To analyze the coal transition in the two regions, it is important to understand the current state of the energy transition in Germany. Climate protection advocates have long been calling for a coal phase-out, a claim which has since gained the support of the majority of the population [9]. As an attempt to comply with the Paris Agreement as well as a reaction to public opinion, the German federal government implemented a commission for growth, structural change, and employment (the so-called “coal commission”) in 2018 with the mandate to develop a roadmap for the phase-out of coal, including a fixed end-date. Its recommendation of phasing out coal by 2035–2038 [10] is a compromise between claims to phase out coal by 2030 to meet the Paris Agreement [11] and concerns of representatives of the lignite regions asking for sufficient time to manage the structural change. As of September 2019, the recommendations of the commission are currently being transferred and specified in the so-called Structural Enhancement Act (Strukturstärkungsgesetz), to be passed by the end of 2019.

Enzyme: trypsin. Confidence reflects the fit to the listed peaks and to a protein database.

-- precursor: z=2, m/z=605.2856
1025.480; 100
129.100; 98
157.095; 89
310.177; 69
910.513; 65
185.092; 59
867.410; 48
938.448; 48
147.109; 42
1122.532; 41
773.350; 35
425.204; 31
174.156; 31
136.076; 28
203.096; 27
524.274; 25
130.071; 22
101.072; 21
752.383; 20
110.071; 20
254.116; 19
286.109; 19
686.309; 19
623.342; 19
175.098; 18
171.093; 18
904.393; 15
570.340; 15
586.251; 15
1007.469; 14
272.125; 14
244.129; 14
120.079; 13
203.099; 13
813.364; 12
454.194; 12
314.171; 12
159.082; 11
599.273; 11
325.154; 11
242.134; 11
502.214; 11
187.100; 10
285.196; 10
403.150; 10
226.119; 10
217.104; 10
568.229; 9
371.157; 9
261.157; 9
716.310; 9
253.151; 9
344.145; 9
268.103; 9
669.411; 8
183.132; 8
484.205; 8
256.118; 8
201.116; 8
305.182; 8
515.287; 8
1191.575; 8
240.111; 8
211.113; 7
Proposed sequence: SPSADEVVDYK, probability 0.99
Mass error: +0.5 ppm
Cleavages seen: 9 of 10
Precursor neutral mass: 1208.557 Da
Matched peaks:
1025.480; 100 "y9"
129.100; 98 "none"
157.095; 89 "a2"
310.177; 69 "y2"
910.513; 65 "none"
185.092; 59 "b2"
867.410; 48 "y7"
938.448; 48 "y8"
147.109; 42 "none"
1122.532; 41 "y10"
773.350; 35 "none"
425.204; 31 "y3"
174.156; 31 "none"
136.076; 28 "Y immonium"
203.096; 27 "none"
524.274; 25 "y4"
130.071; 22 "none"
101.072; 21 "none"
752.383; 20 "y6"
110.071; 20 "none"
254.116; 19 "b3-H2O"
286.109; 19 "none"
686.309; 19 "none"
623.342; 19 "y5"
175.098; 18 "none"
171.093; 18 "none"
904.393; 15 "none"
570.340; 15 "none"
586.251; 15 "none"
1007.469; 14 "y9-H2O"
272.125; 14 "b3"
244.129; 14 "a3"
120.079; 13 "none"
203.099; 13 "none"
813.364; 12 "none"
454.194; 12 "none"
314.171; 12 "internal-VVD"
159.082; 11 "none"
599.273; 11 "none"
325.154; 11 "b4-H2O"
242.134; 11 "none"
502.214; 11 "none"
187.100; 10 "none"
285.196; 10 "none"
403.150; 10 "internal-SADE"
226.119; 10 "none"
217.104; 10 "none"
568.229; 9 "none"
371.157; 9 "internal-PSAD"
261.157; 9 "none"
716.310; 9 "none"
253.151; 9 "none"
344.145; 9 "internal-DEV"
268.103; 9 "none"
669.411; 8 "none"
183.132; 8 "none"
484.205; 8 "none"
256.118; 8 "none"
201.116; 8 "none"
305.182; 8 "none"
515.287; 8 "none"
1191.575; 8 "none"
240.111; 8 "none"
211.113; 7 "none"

Germany already has some experience with coal transitions, namely from the former hard coal mining regions in the Ruhr area and the Saarland in the western part of the country. While past structural change in those regions has not been without difficulties, they can generally serve as positive examples in comparison to other international experiences [12,13,14]. Other regions that have yet to face similar transition can learn from the experiences already made, the good ones as well as the bad ones. However, the differences between individual coal regions usually do not allow for direct transfer of successful strategies from one region to another [13,14,15]. Instead, an investigation of individual prerequisites and conditions is required for each region in order to derive meaningful policy recommendations.
To facilitate this process, we synthesize existing theories and frameworks on sustainability transitions and regional economic resilience in Section 2. In Section 3, we explain the methodology of the adaptive cycle model and its application to our specific case. We analyze our case study, the past development of German lignite regions, from a perspective of regional economic resilience in Section 4.1 and Section 4.2. In Section 4.3, we then identify possible pathways towards a sustainable and resilient transition. We conclude with a discussion of the results in Section 5.

2. Sustainability Transitions and Regional Economic Resilience